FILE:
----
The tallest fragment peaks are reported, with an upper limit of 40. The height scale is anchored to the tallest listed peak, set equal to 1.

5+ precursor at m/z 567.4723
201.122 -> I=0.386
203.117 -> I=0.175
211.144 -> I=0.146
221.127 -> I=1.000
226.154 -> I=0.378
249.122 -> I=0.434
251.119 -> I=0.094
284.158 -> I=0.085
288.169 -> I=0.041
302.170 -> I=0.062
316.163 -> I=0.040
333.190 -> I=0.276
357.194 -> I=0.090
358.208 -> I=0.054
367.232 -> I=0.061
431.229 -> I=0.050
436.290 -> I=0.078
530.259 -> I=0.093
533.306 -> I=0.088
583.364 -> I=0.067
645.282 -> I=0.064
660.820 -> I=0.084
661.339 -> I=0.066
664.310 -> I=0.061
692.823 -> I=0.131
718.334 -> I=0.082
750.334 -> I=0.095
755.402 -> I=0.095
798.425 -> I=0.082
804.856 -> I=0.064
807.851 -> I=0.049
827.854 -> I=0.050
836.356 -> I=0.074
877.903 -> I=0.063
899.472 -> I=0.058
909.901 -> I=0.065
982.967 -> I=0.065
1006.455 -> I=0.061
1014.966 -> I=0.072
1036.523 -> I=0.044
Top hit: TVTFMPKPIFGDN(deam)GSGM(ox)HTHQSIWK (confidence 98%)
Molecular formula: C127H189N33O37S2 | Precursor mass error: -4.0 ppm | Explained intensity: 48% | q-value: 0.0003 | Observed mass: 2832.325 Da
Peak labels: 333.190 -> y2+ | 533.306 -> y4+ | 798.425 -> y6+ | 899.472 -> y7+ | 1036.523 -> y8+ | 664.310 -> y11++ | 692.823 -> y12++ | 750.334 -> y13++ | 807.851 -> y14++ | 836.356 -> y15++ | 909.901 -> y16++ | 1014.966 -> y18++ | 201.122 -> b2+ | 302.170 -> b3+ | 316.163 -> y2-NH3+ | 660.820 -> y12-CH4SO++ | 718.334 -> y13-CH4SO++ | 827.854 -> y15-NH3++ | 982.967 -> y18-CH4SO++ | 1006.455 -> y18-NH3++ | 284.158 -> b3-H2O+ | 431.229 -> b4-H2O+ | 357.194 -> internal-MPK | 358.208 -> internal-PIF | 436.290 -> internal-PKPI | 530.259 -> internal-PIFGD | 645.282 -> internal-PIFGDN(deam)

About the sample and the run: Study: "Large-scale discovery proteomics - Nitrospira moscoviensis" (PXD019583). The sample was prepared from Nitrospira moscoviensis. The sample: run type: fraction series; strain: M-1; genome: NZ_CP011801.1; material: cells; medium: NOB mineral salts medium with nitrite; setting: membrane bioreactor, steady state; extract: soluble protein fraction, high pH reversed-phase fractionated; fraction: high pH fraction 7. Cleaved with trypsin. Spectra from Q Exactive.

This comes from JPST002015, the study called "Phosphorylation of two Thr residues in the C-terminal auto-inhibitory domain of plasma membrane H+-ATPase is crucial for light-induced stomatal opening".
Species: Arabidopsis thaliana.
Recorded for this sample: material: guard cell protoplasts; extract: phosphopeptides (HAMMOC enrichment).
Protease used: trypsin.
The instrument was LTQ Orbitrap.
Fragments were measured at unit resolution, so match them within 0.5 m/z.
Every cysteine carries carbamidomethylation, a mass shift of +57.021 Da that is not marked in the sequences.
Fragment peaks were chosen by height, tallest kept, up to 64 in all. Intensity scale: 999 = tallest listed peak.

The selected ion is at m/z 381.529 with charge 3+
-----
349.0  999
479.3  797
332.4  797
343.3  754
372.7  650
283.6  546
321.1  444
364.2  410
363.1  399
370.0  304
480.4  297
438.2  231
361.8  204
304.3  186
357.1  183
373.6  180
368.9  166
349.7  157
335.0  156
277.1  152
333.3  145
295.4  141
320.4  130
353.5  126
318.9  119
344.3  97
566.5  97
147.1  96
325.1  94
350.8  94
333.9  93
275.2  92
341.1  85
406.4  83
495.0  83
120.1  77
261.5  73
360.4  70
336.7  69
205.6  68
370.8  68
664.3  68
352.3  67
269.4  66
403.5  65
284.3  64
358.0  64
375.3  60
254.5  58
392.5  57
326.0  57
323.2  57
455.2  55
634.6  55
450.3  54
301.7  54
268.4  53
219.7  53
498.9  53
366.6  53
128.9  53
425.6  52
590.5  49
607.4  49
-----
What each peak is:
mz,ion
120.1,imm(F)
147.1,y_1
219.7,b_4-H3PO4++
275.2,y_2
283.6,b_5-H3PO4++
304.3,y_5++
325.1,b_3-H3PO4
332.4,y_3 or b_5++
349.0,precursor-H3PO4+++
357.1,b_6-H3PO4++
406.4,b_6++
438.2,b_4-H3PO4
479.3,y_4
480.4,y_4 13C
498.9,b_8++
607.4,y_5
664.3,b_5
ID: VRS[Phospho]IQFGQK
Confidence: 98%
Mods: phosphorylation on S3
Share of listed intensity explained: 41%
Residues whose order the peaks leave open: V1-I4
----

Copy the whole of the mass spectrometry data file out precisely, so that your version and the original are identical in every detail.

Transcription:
The tallest fragment peaks are reported, with an upper limit of 40. The height scale is anchored to the tallest listed peak, set equal to 1.

5+ precursor at m/z 567.4723
201.122 -> I=0.386
203.117 -> I=0.175
211.144 -> I=0.146
221.127 -> I=1.000
226.154 -> I=0.378
249.122 -> I=0.434
251.119 -> I=0.094
284.158 -> I=0.085
288.169 -> I=0.041
302.170 -> I=0.062
316.163 -> I=0.040
333.190 -> I=0.276
357.194 -> I=0.090
358.208 -> I=0.054
367.232 -> I=0.061
431.229 -> I=0.050
436.290 -> I=0.078
530.259 -> I=0.093
533.306 -> I=0.088
583.364 -> I=0.067
645.282 -> I=0.064
660.820 -> I=0.084
661.339 -> I=0.066
664.310 -> I=0.061
692.823 -> I=0.131
718.334 -> I=0.082
750.334 -> I=0.095
755.402 -> I=0.095
798.425 -> I=0.082
804.856 -> I=0.064
807.851 -> I=0.049
827.854 -> I=0.050
836.356 -> I=0.074
877.903 -> I=0.063
899.472 -> I=0.058
909.901 -> I=0.065
982.967 -> I=0.065
1006.455 -> I=0.061
1014.966 -> I=0.072
1036.523 -> I=0.044
Top hit: TVTFMPKPIFGDN(deam)GSGM(ox)HTHQSIWK (confidence 98%)
Molecular formula: C127H189N33O37S2 | Precursor mass error: -4.0 ppm | Explained intensity: 48% | q-value: 0.0003 | Observed mass: 2832.325 Da
Peak labels: 333.190 -> y2+ | 533.306 -> y4+ | 798.425 -> y6+ | 899.472 -> y7+ | 1036.523 -> y8+ | 664.310 -> y11++ | 692.823 -> y12++ | 750.334 -> y13++ | 807.851 -> y14++ | 836.356 -> y15++ | 909.901 -> y16++ | 1014.966 -> y18++ | 201.122 -> b2+ | 302.170 -> b3+ | 316.163 -> y2-NH3+ | 660.820 -> y12-CH4SO++ | 718.334 -> y13-CH4SO++ | 827.854 -> y15-NH3++ | 982.967 -> y18-CH4SO++ | 1006.455 -> y18-NH3++ | 284.158 -> b3-H2O+ | 431.229 -> b4-H2O+ | 357.194 -> internal-MPK | 358.208 -> internal-PIF | 436.290 -> internal-PKPI | 530.259 -> internal-PIFGD | 645.282 -> internal-PIFGDN(deam)

About the sample and the run: Study: "Large-scale discovery proteomics - Nitrospira moscoviensis" (PXD019583). The sample was prepared from Nitrospira moscoviensis. The sample: run type: fraction series; strain: M-1; genome: NZ_CP011801.1; material: cells; medium: NOB mineral salts medium with nitrite; setting: membrane bioreactor, steady state; extract: soluble protein fraction, high pH reversed-phase fractionated; fraction: high pH fraction 7. Cleaved with trypsin. Spectra from Q Exactive.

This comes from JPST002015, the study called "Phosphorylation of two Thr residues in the C-terminal auto-inhibitory domain of plasma membrane H+-ATPase is crucial for light-induced stomatal opening".
Species: Arabidopsis thaliana.
Recorded for this sample: material: guard cell protoplasts; extract: phosphopeptides (HAMMOC enrichment).
Protease used: trypsin.
The instrument was LTQ Orbitrap.
Fragments were measured at unit resolution, so match them within 0.5 m/z.
Every cysteine carries carbamidomethylation, a mass shift of +57.021 Da that is not marked in the sequences.
Fragment peaks were chosen by height, tallest kept, up to 64 in all. Intensity scale: 999 = tallest listed peak.

The selected ion is at m/z 381.529 with charge 3+
-----
349.0  999
479.3  797
332.4  797
343.3  754
372.7  650
283.6  546
321.1  444
364.2  410
363.1  399
370.0  304
480.4  297
438.2  231
361.8  204
304.3  186
357.1  183
373.6  180
368.9  166
349.7  157
335.0  156
277.1  152
333.3  145
295.4  141
320.4  130
353.5  126
318.9  119
344.3  97
566.5  97
147.1  96
325.1  94
350.8  94
333.9  93
275.2  92
341.1  85
406.4  83
495.0  83
120.1  77
261.5  73
360.4  70
336.7  69
205.6  68
370.8  68
664.3  68
352.3  67
269.4  66
403.5  65
284.3  64
358.0  64
375.3  60
254.5  58
392.5  57
326.0  57
323.2  57
455.2  55
634.6  55
450.3  54
301.7  54
268.4  53
219.7  53
498.9  53
366.6  53
128.9  53
425.6  52
590.5  49
607.4  49
-----
What each peak is:
mz,ion
120.1,imm(F)
147.1,y_1
219.7,b_4-H3PO4++
275.2,y_2
283.6,b_5-H3PO4++
304.3,y_5++
325.1,b_3-H3PO4
332.4,y_3 or b_5++
349.0,precursor-H3PO4+++
357.1,b_6-H3PO4++
406.4,b_6++
438.2,b_4-H3PO4
479.3,y_4
480.4,y_4 13C
498.9,b_8++
607.4,y_5
664.3,b_5
ID: VRS[Phospho]IQFGQK
Confidence: 98%
Mods: phosphorylation on S3
Share of listed intensity explained: 41%
Residues whose order the peaks leave open: V1-I4